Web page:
Apr 23, 2017
What Your Soreness After A Workout Really Means
Written by: Shannon Fable, originally published in Anytime Fitness US blog
Ever wonder if the post-exercise wobble is an indicator of a good workout or a sign you overdid it? Well, the truth lies somewhere in between. While some fitness fans wear their soreness like a badge of honor, others rarely feel anything the next day. Both outcomes are completely normal and appropriate. So, what gives? Does it really mean anything? The quick answer is yes, but it’s complicated!
Delayed Onset Muscle Soreness
The soreness you feel after a workout is called Delayed Onset Muscle Soreness, or DOMS for short. While discomfort is the most noticeable characteristic of DOMS, reduced range of motion, joint stiffness, and diminished muscle strength are also common. For some, DOMS is immediate and lasts for days, while for others, the discomfort appears one to two days after a workout and is short-lived. (We’ll get a little more into that below.)
Some believe DOMS is caused by a lactic acid build-up in the body, but this is not true. Lactate is a by-product of muscle metabolism and is usually cleared from the body within one hour of the workout ending. But you do cause tiny tears in your muscles when you exercise. These tears are the very things that cause the muscles to repair themselves, which leads to your gains! This microtrauma is likely the culprit that creates DOMS.
Factors That Cause DOMS
While the amount of tearing does depend on the workload and intensity of your workout, there are many other factors that contribute to the amount of soreness (and its timing) you may or may not experience. Genetics, hydration, cumulative movement, and warm-up and cool-down activities all play a part in whether or not you’re in pain. Let’s discuss that a little more.
Genetics play a big part in whether you feel DOMS. Some people are no- or low-responders, while others are high-responders to the effects of muscle conditioning. There’s nothing you can do about that. For example: Two similarly trained women lifting the same amount of weight during an exercise will feel soreness at a different level the following days if one is a high-responder and the other a low.
Hydration during and after a workout session can also affect the amount of soreness you feel. Drinking water before, during, and after a workout will help. You also might experiment with an electrolyte replacement if you’re planning a more intense or longer workout. Of course, building in breaks during your workout will help as well. And keep in mind, you’ll need more hydration at all times the hotter and more humid your location.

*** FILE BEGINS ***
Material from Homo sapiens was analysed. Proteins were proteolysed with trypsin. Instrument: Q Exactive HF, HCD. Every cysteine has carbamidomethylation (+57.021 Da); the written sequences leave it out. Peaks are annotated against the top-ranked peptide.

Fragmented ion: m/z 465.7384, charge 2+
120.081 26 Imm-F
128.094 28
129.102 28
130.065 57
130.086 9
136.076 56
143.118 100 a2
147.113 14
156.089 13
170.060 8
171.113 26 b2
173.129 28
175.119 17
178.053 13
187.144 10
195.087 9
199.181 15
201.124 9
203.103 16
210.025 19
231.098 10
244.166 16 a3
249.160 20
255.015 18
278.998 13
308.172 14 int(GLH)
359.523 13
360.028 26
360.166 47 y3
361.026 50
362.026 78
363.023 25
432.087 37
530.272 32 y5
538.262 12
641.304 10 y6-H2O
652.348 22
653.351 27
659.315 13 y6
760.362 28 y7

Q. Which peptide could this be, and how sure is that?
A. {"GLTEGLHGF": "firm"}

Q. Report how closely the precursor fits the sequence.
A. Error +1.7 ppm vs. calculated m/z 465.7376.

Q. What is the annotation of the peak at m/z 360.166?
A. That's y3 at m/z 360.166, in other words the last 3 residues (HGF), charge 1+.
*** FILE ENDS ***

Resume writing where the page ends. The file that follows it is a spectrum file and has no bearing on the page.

Do you work out vigorously in the morning, but sit for an extended period of time while at work? This could be leading to the soreness you feel as well. Good news here: You might be able to help ward off some of the discomfort by adding more movement into your day—especially in the hours following the workout. Try standing up when you are on the phone, taking the stairs, parking in the last row of the lot, or roaming while your kids are at practice instead of hitting the bleachers.
How to Help Reduce DOMS
For years, we thought that static stretching (holding a stretch for 30 seconds or more) pre- and post- workout would eliminate DOMS. Sadly, it’s just not true. Research shows that including a proper warm-up and cool-down can help prepare the muscles for the work ahead, which may help in the DOMS department. But they’re helpful either way! Think of these two as transition periods, rather than workout “stages.” The warm-up helps you transition into intense movements; moving from smaller movements to larger ranges of motion over time is the most important ingredient of this pre-workout phase! Then, the cool-down helps you transition back into your daily life by reversing what you just did to your body.
So, mystery solved—well, kind of! Ultimately, soreness is not an effective way to measure your workout. Far too many factors exist outside of your control that affect the sensation. Sure, for many, getting out of a chair is painful after a great workout and it does serve as a nice reminder that something is happening! (Isn’t that what we’re all looking for?!) But instead of placing importance on soreness—or a lack thereof—focus on how a workout makes you feel in the moment and once you’re done. Set goals based on performance improvement versus the amount of muscle relief cream you go through!